The Democratic presidential candidate has long been the only member of Congress even remotely self-associated with the word "socialist." But Sanders' bet is that things have changed -- and the label doesn't carry the baggage it once did.
Democratic activists in Iowa surveyed by CNN this fall in Iowa, at the annual Jefferson Jackson Dinner, said they were quite fine with the term "democratic socialism."
"Well I'm not afraid of that label at all. I think a lot of it actually defines who we are as Democrats," said Kristi Keast, a Hillary Clinton supporter.
Anne Fultz, a Sanders supporter, said, "We are already a 'socialist' country. I have Social Security, you have Social Security. We already have that in place."
"I don't know if it means anything different than Democratic values, in the sense (of a) fair opportunity for all," Lynn Wilson, a Hillary Clinton supporter told CNN.
Sanders' campaign promised the speech would expound on Franklin D. Roosevelt's "Second Bill of Rights," a speech that includes many of the big ideas Democrats have been pushing for decades.
"At a time of massive income and wealth inequality Sanders believes, as did Roosevelt, that all Americans should have a right to a job with a living wage; health care; education; social security; housing and freedom from unfair competition and monopolies," the Sanders campaign wrote in a brief email to reporters Wednesday.
Roosevelt, in his 1944 State of the Union speech, outlined eight new rights "under which a new basis of security and prosperity can be established for all regardless of station, race, or creed." These included the right to a good-paying job, a home, health care and education, according to the text of the speech.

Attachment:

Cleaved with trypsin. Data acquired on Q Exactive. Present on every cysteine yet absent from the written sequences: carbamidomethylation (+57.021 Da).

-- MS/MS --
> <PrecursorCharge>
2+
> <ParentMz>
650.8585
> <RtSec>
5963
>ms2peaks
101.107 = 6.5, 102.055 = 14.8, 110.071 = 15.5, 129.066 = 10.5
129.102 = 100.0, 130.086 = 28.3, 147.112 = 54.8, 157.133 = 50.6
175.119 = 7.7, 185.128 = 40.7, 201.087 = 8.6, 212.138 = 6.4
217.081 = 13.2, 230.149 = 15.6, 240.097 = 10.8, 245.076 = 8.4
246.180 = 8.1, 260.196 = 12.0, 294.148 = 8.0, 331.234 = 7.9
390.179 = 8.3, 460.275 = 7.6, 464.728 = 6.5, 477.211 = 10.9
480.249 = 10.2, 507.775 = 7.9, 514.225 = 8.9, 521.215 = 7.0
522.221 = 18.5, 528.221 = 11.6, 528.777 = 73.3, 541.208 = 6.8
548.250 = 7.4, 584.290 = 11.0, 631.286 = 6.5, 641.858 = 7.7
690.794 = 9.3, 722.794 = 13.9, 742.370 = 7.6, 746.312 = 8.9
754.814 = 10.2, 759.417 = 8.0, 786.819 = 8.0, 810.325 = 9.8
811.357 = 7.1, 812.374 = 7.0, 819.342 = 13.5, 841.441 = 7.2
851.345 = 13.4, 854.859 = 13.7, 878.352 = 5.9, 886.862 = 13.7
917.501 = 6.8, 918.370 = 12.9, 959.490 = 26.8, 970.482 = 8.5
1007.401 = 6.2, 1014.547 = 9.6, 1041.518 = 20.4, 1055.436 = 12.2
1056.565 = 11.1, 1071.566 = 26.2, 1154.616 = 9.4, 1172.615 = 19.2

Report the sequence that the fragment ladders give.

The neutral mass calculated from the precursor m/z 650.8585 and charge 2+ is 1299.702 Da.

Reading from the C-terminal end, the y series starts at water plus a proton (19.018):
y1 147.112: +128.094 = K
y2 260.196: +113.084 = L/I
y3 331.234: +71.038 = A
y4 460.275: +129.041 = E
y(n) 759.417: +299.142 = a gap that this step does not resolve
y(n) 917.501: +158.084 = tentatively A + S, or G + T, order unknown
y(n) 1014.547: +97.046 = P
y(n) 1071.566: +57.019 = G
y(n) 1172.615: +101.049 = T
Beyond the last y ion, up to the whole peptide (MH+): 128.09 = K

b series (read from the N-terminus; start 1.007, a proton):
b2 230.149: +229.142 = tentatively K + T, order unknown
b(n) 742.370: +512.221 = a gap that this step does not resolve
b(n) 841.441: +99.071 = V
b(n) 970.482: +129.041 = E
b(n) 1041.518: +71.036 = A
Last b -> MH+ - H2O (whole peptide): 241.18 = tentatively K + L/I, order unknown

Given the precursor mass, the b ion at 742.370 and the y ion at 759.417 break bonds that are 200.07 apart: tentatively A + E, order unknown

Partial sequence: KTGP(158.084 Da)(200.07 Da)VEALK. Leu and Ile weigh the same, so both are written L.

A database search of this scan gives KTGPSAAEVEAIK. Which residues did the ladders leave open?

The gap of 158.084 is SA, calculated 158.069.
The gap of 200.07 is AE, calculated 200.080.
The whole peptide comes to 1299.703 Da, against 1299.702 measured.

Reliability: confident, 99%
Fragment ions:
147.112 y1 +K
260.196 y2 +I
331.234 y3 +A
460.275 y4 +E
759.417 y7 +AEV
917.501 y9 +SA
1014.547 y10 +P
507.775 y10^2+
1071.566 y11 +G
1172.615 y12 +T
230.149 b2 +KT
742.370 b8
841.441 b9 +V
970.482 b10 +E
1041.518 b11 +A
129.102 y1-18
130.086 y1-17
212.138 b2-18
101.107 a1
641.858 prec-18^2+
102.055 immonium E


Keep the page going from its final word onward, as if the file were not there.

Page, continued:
Sanders was promised last month, when Sanders' campaign was getting the bulk of media attention as a spoiler to Democratic front-runner Hillary Clinton.
"We're going to win, because first we're going to explain what democratic socialism is," Sanders said at the CNN presidential debate in October when asked if a socialist could be elected president.
"What democratic socialism is about is saying that it is immoral and wrong that the top one-tenth of 1% in this country own almost 9%, almost -- own almost as much wealth as the bottom 90%, that it is wrong today, in a rigged economy, that 57% of all new income is going to the top one percent."
Sanders has stuck to delivering a withering assessment of inequality and Wall Street almost without pause. (He barely shifted his message at all in Saturday's Democratic debate, just a day after the Paris attacks.)
And the Roosevelt connection likely represents an attempt by Sanders to move past any sort of "socialism" label by talking about big ideas that more voters can get on board with.
Mo Elleithee, the Democratic Party's communications director until he left to become director of Georgetown Institute of Politics and Public Service, said it's still "too heavy a lift" for Sanders to try and get voters on board with "socialism." The campaign's challenge will be getting people to see past the term, he said.
"I don't think they'd be giving this speech if it gave people the warm and fuzzies," Elleithee said.
"There's probably a significant number of people out there who hear the word 'socialist' and don't understand the difference between socialist and democratic socialist and that's a barrier for them," he said. "They won't even let him in the door because of that."